Bisection Method of finding the roots of an equation is both simple and straight forward - I really enjoyed playing with bisection back in college (oooh yeah ES84 days) and I decided to make a post and implement bisection in scilab.

I also included a helper function that will plot the equation and will illustrate where the roots are by also plotting [latex] y = 0 [/latex] :)

First lets define bisection, here is what wikipedia has to say

But first! What is a root? Here's how algebra.com defines it:

When put into a graphe a root will look like this:

The numbers that correspond to a, b, and c above are the roots - it can also be observed that these are the values in which the line (function) crosses zero :) Bisection's root finding is then based on the principle that if there is a root between two points (it passes zero) then multiplying the result of the equation using those two points will result into a negative number!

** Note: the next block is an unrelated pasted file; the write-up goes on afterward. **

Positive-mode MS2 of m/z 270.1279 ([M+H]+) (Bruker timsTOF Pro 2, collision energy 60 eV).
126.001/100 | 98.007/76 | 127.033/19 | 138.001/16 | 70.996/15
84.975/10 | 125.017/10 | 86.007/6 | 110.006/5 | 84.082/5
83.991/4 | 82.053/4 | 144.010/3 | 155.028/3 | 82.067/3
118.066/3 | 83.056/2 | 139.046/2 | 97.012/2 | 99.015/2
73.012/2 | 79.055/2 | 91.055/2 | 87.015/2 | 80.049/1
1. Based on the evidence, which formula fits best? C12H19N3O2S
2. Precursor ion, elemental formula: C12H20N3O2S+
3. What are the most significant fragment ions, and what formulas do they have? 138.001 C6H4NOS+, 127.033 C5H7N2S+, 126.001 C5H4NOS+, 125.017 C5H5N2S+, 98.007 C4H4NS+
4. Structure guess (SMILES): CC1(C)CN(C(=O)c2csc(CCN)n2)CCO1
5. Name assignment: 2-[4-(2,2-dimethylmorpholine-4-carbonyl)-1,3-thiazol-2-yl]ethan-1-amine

Here is how bisection goes:

We now have our algorithm! Lets program! I would like you guys to program this by yourselves, in case your pressed for time you can get the code below to try it out. I also created a helper .sci file so that you can visualize the root and how many roots are there in that interval.

Lets program!

I also included a helper function that will plot the equation and will illustrate where the roots are by also plotting [latex] y = 0 [/latex] :)

First lets define bisection, here is what wikipedia has to say

Thebisection methodin mathematics is a root-finding method which repeatedly bisects an interval and then selects a subinterval in which a root must lie for further processing.